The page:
But one thing I’m thinking about changing is the way I assess the students. For three iterations now I’ve been using quizzes, following by translation assignments, followed by a final exam. I’m thinking of swapping the quizzes for homework, which means I’d have to change the final exam, too (or maybe just get rid of any big capstone project entirely — just add more short translation work or other short assignments). Whether I use Jambeck and Hasenfratz’s book or Baker’s book, both now have fill-in-the-blank or sentence translation assignments (the former in their book, the latter on his website) and I could use those for both graded and ungraded homework. I could also use Michael Drout’s website King Alfred’s Grammar, although I’d probably do so in conjunction with Baker. The idea behind the paradigm quizzes was that students needed to have the basic structure of the language at their fingertips, and would then only need to refer to the grammar paradigms later when necessary to check their work or when memory failed. In other words, it was about approaching some basic fluency. Admittedly, it was an old-fashioned approach, the way I’d been taught both Latin and Old English. But I don’t think that really worked in such a short class or with a larger group. (With the smaller, more self-selecting groups, it worked fine.) I think perhaps it might be better to concentrate on how the structure works in action, in sentences and short passages. I tried that the first time I taught the course, and it didn’t really work — and it was those students who suggested that I institute quizzes — but I think it was more in the details of how I did it than in the larger concept. I also think that the move from quizzes to translation in this most recent class actually inspired some of the more annoying personality issues, because we’d moved from assignments that were black and white (you either knew the dative singular for a strong masculine noun or you didn’t) to the more nuanced practice of translation, which starts with grammar and can have elements that are wrong or right, but also has more interpretative elements, some of which are more arguable than others. I taught a lot of that debate — especially some of the more famous critical cruxes in the poetry — but many issues were less up for debate and more a matter of students’ inexperience, and that unnerved a lot of the students. In other words, I think I accidentally did a bait and switch on them, and I’m sure that contributed to the weirdness of the course’s chemistry. Middle English is a very different course, and I use writing and translation assignments in that class — no tests — so I expect some of these structural problems to disappear. Also, some of the most difficult personalities won’t be in it. But I’m still stealing myself for the large class and what new weirdness it brings with it.

OK, I have babbled on for long enough. Anyone who has any suggestions for how to manage a class of difficult personalities, or how to effectively teach Old English or another ‘dead’ language (i.e., where conversational fluency is not the goal), have at it in the comments. I’ll probably need your advice for Middle English.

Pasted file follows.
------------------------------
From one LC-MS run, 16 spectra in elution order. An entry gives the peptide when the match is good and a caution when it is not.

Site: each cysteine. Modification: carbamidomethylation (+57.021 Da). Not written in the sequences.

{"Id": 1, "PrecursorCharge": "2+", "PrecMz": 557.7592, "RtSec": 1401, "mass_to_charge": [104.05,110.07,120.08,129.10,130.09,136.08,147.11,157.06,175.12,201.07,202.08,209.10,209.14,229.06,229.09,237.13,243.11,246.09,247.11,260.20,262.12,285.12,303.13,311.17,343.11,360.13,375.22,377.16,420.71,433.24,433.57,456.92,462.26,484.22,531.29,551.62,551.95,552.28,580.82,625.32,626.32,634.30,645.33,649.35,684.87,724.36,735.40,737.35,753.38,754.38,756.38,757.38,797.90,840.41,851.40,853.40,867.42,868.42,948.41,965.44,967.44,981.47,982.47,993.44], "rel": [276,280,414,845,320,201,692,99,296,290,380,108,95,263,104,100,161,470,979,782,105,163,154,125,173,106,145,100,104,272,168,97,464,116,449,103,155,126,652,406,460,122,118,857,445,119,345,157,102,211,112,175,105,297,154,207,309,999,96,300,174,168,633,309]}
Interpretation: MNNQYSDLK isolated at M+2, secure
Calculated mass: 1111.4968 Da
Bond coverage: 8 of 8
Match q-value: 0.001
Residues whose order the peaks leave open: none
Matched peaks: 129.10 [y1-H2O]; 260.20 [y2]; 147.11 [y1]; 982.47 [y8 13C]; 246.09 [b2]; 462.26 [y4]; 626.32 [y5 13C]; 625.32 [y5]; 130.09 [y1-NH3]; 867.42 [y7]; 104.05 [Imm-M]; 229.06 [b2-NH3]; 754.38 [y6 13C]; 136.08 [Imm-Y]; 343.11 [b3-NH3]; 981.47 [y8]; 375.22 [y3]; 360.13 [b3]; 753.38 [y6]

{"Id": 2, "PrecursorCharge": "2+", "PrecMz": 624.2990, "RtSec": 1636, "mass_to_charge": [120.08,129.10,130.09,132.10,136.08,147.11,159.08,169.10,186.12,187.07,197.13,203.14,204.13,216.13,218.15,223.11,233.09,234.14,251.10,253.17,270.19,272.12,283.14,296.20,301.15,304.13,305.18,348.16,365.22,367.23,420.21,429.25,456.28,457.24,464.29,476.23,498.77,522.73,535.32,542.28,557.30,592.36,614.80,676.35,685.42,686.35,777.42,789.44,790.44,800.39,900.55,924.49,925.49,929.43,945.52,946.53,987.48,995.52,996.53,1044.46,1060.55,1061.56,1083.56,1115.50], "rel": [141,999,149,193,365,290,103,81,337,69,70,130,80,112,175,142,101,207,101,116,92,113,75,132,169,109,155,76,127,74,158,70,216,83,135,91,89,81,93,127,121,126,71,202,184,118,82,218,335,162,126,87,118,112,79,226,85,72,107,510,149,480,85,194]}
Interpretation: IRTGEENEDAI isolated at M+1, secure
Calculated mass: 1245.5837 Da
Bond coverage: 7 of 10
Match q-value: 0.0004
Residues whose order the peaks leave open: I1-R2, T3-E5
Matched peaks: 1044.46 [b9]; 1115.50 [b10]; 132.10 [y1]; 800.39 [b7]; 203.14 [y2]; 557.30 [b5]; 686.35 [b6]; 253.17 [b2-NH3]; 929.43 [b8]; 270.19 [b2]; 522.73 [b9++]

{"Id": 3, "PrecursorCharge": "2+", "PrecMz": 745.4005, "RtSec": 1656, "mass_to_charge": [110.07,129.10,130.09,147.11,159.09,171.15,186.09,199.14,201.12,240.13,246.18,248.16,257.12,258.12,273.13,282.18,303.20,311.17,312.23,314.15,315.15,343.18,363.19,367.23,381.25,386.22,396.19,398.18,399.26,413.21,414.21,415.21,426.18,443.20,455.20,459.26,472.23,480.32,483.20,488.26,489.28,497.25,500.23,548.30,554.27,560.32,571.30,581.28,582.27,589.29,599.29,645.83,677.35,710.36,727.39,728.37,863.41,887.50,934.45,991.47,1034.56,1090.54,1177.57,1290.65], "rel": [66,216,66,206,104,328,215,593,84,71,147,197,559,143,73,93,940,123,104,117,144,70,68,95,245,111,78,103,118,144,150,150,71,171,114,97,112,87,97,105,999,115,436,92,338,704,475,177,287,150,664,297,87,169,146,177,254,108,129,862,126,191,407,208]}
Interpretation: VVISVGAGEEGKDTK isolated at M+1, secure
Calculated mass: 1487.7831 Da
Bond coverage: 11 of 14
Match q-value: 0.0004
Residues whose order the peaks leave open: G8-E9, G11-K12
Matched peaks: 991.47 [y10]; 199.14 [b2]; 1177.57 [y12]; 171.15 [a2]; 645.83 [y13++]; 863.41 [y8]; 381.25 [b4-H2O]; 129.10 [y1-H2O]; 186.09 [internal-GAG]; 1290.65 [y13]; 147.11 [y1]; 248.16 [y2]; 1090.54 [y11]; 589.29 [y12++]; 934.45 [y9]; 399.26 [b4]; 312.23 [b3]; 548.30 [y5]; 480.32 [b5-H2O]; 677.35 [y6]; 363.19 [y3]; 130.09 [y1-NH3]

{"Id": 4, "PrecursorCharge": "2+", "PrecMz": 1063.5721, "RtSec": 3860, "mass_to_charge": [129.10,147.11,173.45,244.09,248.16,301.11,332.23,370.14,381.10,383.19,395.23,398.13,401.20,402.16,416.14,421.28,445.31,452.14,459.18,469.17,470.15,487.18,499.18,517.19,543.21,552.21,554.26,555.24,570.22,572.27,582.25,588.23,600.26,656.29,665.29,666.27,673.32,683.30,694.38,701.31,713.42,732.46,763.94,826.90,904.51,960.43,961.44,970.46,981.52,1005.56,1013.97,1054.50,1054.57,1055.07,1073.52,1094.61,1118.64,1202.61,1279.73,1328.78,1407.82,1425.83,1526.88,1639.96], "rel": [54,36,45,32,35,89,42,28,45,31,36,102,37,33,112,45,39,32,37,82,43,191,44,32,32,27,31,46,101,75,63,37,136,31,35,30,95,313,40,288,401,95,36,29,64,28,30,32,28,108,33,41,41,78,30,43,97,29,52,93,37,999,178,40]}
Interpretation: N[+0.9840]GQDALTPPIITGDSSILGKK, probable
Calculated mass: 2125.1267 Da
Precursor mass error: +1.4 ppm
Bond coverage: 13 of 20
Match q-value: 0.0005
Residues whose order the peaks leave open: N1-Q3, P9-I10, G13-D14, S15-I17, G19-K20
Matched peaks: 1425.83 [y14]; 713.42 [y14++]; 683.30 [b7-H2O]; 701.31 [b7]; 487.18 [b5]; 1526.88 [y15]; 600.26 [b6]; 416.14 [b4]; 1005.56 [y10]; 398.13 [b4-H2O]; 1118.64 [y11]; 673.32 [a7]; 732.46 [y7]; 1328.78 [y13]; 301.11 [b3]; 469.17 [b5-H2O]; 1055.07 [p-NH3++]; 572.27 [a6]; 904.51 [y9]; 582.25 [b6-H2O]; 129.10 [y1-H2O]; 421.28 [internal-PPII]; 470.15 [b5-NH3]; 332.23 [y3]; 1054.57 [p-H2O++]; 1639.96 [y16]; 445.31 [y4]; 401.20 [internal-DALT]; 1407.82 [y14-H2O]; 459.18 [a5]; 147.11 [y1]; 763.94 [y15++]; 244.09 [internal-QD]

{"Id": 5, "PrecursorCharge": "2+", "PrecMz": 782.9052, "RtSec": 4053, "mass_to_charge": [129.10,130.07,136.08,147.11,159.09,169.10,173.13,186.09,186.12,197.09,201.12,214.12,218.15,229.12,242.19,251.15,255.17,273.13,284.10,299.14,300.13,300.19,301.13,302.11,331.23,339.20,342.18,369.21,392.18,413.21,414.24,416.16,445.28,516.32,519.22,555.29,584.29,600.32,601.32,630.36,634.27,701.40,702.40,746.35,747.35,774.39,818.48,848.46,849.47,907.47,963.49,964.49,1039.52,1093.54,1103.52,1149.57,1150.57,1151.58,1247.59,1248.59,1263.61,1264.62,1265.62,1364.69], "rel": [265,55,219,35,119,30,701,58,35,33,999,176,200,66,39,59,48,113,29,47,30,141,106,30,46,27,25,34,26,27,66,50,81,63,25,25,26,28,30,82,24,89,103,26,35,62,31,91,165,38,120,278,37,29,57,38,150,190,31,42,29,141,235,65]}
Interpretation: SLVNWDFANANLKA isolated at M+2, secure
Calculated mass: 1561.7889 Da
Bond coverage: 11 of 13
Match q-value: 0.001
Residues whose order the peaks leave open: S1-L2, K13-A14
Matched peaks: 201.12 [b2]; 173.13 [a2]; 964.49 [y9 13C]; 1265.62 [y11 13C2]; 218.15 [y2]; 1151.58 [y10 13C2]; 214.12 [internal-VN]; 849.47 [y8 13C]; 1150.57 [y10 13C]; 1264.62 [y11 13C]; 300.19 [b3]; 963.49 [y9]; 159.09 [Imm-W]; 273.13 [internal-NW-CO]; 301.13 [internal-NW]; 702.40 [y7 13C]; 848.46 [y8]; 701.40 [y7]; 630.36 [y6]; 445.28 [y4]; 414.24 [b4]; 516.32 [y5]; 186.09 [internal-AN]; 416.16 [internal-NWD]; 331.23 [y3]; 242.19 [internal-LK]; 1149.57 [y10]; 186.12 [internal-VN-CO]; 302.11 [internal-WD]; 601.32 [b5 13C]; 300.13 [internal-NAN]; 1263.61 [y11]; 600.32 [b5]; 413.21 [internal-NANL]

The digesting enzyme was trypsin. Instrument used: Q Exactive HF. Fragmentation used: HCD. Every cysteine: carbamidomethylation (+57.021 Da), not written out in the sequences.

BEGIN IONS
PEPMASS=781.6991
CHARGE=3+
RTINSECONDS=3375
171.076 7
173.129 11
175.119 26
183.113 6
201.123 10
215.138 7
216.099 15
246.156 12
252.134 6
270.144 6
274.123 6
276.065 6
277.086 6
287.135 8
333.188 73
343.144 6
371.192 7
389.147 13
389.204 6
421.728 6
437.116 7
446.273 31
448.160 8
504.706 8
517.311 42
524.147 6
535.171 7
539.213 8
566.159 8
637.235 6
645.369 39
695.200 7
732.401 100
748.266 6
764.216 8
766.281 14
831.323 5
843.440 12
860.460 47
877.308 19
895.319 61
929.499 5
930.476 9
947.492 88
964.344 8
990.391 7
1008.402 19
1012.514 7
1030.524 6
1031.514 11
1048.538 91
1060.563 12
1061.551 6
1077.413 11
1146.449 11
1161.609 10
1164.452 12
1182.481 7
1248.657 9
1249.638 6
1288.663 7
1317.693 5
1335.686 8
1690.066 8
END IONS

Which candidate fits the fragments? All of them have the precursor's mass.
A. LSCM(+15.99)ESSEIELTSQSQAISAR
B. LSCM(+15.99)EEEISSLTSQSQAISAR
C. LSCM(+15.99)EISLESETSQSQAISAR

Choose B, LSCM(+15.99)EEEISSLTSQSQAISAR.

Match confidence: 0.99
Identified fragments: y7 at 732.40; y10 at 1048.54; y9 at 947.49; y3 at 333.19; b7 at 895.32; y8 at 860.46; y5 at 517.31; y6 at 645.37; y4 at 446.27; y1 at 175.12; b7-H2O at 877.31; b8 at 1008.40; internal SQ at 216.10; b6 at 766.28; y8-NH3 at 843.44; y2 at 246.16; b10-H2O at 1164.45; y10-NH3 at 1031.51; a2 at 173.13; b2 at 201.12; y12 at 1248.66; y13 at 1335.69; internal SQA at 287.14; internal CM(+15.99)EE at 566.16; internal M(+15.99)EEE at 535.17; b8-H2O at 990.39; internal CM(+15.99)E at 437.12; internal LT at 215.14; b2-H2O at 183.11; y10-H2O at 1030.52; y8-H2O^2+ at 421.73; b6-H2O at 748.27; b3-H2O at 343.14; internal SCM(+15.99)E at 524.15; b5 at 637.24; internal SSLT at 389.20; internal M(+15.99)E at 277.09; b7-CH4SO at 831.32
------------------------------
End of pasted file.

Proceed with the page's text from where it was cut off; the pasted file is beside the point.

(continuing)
>When Chaucer is an intro-level class and other problems with "recommended" prerequisites

>From the nine comments on my last post — not a very good sample, I realize — it seems that most of you want me to write about teaching issues, particularly the inter-related problems of multiple audiences and students putting off “recommended” pre-requisites. And so that’s what I’ll do, mostly through the lens of my Chaucer class from Spring. I don’t really have any answers here, but maybe we can at least start a conversation and share some ideas.

First, though, some background. Our English major consists entirely of 3000 and 4000 level classes. The 1000 level is reserved for composition and the 2000 level consists of general education courses that don’t satisfy the major. To me this seems like an obvious system where each level corresponds roughly to a year in college — 1000 for first-year stuff, 2000 for more advanced general education courses you should be finishing up in the sophomore year, and 3000 and 4000 level courses for the major, which you’re largely doing in your junior and senior years, and where 4000 level courses are more advanced than 3000 level ones. This is partly reinforced in our major requirements where the 3000 level courses have names with “introduction” and “principles” and words like that in them, or where they’re called “X 1” and the 4000 version is called “X 2.” And a bunch of these courses with the seemingly obvious names are specifically required. So it should seem to the casual observer that one is supposed to take those 3000 level “introduction” courses first. Obviously. Or, at least it’s obvious to me, and it was so when I was an undergrad at an institution with the same kind of system. (Where it *didn’t* seem intuitive at all to me was in the major at my grad institution, which had 1-digit, 2-digit, and 3-digit courses, and once you got to the 3-digit level, there was some kind of distinction, but it wasn’t quite clear what that was.)